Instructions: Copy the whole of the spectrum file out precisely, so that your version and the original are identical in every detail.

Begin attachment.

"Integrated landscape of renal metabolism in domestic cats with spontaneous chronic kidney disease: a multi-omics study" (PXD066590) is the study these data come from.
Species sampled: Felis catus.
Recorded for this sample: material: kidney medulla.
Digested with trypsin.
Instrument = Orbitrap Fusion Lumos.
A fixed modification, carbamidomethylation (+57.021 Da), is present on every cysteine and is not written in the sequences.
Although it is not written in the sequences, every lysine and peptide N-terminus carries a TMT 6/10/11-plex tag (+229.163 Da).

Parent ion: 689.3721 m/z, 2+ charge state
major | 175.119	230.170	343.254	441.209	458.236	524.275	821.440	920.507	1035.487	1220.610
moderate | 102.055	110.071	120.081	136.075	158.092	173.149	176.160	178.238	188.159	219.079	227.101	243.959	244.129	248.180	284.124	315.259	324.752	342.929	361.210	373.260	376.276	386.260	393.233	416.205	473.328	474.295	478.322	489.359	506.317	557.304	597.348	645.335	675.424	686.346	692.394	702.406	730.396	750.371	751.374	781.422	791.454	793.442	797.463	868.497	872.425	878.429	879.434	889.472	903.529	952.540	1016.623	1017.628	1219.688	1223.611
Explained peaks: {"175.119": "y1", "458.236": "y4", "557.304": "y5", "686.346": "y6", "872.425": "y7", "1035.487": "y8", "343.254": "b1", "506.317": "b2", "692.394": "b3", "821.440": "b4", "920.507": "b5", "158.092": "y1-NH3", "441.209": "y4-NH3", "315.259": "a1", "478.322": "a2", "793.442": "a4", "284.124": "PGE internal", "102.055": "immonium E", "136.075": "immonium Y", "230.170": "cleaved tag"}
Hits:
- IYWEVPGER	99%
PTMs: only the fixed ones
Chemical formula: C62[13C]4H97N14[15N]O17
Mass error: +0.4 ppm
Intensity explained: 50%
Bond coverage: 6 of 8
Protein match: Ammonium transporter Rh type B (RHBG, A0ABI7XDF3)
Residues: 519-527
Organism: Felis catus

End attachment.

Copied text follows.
"Integrated landscape of renal metabolism in domestic cats with spontaneous chronic kidney disease: a multi-omics study" (PXD066590) is the study these data come from.
Species sampled: Felis catus.
Recorded for this sample: material: kidney medulla.
Digested with trypsin.
Instrument = Orbitrap Fusion Lumos.
A fixed modification, carbamidomethylation (+57.021 Da), is present on every cysteine and is not written in the sequences.
Although it is not written in the sequences, every lysine and peptide N-terminus carries a TMT 6/10/11-plex tag (+229.163 Da).

Parent ion: 689.3721 m/z, 2+ charge state
major | 175.119	230.170	343.254	441.209	458.236	524.275	821.440	920.507	1035.487	1220.610
moderate | 102.055	110.071	120.081	136.075	158.092	173.149	176.160	178.238	188.159	219.079	227.101	243.959	244.129	248.180	284.124	315.259	324.752	342.929	361.210	373.260	376.276	386.260	393.233	416.205	473.328	474.295	478.322	489.359	506.317	557.304	597.348	645.335	675.424	686.346	692.394	702.406	730.396	750.371	751.374	781.422	791.454	793.442	797.463	868.497	872.425	878.429	879.434	889.472	903.529	952.540	1016.623	1017.628	1219.688	1223.611
Explained peaks: {"175.119": "y1", "458.236": "y4", "557.304": "y5", "686.346": "y6", "872.425": "y7", "1035.487": "y8", "343.254": "b1", "506.317": "b2", "692.394": "b3", "821.440": "b4", "920.507": "b5", "158.092": "y1-NH3", "441.209": "y4-NH3", "315.259": "a1", "478.322": "a2", "793.442": "a4", "284.124": "PGE internal", "102.055": "immonium E", "136.075": "immonium Y", "230.170": "cleaved tag"}
Hits:
- IYWEVPGER	99%
PTMs: only the fixed ones
Chemical formula: C62[13C]4H97N14[15N]O17
Mass error: +0.4 ppm
Intensity explained: 50%
Bond coverage: 6 of 8
Protein match: Ammonium transporter Rh type B (RHBG, A0ABI7XDF3)
Residues: 519-527
Organism: Felis catus